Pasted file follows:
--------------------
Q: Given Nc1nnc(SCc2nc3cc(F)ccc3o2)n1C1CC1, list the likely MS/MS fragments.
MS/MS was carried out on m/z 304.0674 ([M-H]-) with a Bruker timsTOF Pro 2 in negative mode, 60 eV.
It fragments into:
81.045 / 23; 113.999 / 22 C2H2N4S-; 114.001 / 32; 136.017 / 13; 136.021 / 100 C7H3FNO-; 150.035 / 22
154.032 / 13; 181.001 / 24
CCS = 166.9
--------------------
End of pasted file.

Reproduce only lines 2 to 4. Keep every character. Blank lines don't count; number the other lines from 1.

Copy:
MS/MS was carried out on m/z 304.0674 ([M-H]-) with a Bruker timsTOF Pro 2 in negative mode, 60 eV.
It fragments into:
81.045 / 23; 113.999 / 22 C2H2N4S-; 114.001 / 32; 136.017 / 13; 136.021 / 100 C7H3FNO-; 150.035 / 22